Northern Mallee grower John Gladigau is a well-known advocate of collaborative farming, and last year was part of a grower collective which launched a mutual fund to offer insurance options to members. In this article originally published on LinkedIn, he offers insights into evolving risk management solutions for farmers.
OVER the past couple of years I have been involved with a group of leading farmers across Australia looking at managing farm risk.
It started out as a discussion on multi-peril crop insurance (MPCI) between a group of fellow Nuffield Scholars, but has since moved into a much bigger discussion around how we create a culture within our farm businesses to minimise claimable events, but still ensuring our assets and balance sheet are protected.
Some of the reoccurring conversations have been around the types of insurance products farmers are offered, from fire and hail, farm pack, vehicles, machinery, MPCI, weather derivatives and more, how these are developed and whether they actually cover risks farmers are looking to cover.
Interestingly, if you ask most farmers why they have insurance they will say it is really to cover them in the event of a disaster — the big crop fire or huge hail event, the header fire, the vehicle write off or the storm that takes the roof off their house.
And yet, a lot of the actual insurance marketing seems to be around smaller things and additional benefits including low or reducing excesses, free windscreens and additional covers for things some don’t even know about, or may not even want.
Another frustration amongst farmers is community rating.
I had an insurer say to me at one point when I questioned why harvester premiums had risen so much in one year.
“If all farmers blew their harvesters down once a week to reduce the fire risk, and they carried at least two fire extinguishers on board, premiums could be significantly reduced,” he said.
I told him that on our farm, we spent about 20 mins blowing down every machine every night when we finished, even if it were 4am, and each harvester has four extinguishers.
Why was it that our premium isn’t lower?
His answer: “That’s great that you do that, but others don’t.”
This all leads to the common attitude of “Oh well, it doesn’t matter; it’s insured.”
Insurance seems to be a grudge purchase in agriculture, and some would suggest there is mistrust, or even a chasm at times, between the insurer and farmers in terms of understanding and communication.
The reality is that neither party wins if there is a claim, and it is in the interest of both to reduce the incidence of on-farm issues.
In December 2017, Farmers Mutual Limited (FML) was formed after two years of collaboration and consultation between farmers across Australia, industry groups and agricultural insurance experts.
It has been instigated by farmers for farmers, with a desire to take control of their risk management by pooling resources, sharing skills and engaging with other farm businesses to deliver products which add value to their businesses.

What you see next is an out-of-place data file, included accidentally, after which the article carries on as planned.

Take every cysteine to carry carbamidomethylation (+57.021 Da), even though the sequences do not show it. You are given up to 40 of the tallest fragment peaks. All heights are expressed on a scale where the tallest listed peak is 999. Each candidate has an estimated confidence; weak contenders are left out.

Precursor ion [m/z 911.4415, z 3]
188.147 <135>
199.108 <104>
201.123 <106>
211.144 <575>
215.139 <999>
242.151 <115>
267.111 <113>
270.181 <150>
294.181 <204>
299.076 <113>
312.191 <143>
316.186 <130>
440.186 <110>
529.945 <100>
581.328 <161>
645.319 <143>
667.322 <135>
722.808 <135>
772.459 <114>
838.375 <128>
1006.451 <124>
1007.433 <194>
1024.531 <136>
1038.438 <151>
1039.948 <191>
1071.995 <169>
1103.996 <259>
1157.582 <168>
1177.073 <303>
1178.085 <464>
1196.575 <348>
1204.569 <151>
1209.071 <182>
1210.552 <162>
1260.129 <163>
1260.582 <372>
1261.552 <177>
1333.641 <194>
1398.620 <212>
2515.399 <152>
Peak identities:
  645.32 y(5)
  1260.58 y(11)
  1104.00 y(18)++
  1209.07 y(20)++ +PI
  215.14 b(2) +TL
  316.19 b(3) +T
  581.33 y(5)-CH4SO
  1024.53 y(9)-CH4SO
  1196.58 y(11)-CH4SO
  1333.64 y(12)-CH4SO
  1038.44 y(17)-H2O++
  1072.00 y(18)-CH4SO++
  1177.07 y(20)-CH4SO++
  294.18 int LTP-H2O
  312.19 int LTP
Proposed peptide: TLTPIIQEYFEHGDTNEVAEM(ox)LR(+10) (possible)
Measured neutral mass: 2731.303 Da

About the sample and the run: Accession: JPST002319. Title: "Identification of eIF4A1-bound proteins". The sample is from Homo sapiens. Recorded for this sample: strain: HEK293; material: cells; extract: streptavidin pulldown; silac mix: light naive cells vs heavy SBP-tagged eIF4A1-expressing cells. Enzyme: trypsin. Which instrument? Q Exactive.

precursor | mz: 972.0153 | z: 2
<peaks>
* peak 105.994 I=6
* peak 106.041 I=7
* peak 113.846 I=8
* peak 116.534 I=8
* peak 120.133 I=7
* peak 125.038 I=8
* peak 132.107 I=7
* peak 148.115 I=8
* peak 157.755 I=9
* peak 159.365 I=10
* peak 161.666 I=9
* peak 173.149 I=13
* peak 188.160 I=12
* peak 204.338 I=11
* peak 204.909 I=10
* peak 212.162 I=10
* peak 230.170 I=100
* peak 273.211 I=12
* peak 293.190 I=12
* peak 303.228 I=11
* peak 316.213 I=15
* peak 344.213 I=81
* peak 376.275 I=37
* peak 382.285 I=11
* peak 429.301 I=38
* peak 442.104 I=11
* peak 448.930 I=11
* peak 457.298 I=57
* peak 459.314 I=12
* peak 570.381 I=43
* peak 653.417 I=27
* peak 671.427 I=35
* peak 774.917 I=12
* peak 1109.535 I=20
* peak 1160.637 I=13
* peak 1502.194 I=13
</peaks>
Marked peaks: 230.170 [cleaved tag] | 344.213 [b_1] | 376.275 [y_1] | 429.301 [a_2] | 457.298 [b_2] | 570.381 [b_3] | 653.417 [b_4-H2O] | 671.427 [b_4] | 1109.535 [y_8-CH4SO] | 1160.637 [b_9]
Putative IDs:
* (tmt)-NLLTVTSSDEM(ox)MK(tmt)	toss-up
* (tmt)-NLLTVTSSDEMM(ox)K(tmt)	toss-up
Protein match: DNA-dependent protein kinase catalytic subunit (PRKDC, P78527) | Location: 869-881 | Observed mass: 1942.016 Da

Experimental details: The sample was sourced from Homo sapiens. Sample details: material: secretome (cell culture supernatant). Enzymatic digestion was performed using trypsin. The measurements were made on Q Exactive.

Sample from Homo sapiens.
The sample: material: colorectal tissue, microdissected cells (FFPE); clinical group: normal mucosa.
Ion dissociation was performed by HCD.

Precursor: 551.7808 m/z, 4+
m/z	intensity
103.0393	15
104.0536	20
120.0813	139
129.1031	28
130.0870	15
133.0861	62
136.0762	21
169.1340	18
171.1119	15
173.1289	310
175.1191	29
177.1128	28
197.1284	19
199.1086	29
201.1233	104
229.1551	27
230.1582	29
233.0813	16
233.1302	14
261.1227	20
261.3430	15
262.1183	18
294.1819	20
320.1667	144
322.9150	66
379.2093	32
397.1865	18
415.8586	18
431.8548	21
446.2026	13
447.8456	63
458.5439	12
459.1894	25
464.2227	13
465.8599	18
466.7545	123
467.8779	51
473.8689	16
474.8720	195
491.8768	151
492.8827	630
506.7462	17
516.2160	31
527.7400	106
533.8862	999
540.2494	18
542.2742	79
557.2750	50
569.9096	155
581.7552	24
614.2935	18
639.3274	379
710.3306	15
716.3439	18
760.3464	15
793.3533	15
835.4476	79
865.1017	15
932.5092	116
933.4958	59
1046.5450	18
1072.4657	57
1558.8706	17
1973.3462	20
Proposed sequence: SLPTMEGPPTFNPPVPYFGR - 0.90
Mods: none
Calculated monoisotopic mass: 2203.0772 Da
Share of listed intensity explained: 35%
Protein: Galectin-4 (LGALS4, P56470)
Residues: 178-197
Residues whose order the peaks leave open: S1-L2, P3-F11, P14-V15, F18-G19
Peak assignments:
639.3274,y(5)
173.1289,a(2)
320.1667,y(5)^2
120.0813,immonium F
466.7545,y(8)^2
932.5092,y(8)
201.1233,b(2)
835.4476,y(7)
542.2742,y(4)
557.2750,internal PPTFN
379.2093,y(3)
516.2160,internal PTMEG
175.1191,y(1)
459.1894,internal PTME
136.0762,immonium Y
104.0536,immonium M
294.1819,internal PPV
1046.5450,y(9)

FML is a not-for-profit discretionary mutual fund with a foundation membership of farmers geographically spread across Australia.
It will focus on:
- Putting ownership and control back into farmers hands;
- Driving savings through operational efficiencies, removing intermediary and administrative costs;
- Profits retained by the mutual and owned by farmer members;
- Building a culture of risk management through an awareness that what is claimed today is paid for tomorrow;
- Remove the concept of community rating, where good businesses are subsidising poor risk managers;
- Initially marketing comparable protection products such as fire/hail and farm-pack, with the scope and capability to invest into tailored coverage;
- A dedicated product advisory committee which will be allocated its own R&D funding to investigate and establish alternative risk management solutions;
- Transparency, education, communication and collaboration.
FML has established a highly skilled and experienced board including six farming directors, spread nationally, with professional experience in operating collaborative projects and cooperatives, along with three independent directors with experience in insurance and discretionary mutual funds.
It will be administered by a management services company with appropriate licencing skills, experience, and relevant business track records.
Initially FML will be offering cropping fire/hail and general farm-pack protection, with a view to moulding these to better suit members’ needs, and the development of new products.
We have partnered with a major international commercial insurer, and both parties are excited about the prospect of working together for mutual benefit.
More information is available at www.fmlimited.com.au, and I would welcome any comments and/or expressions of interest from farmers who may wish to know more, or may be interested in becoming a member.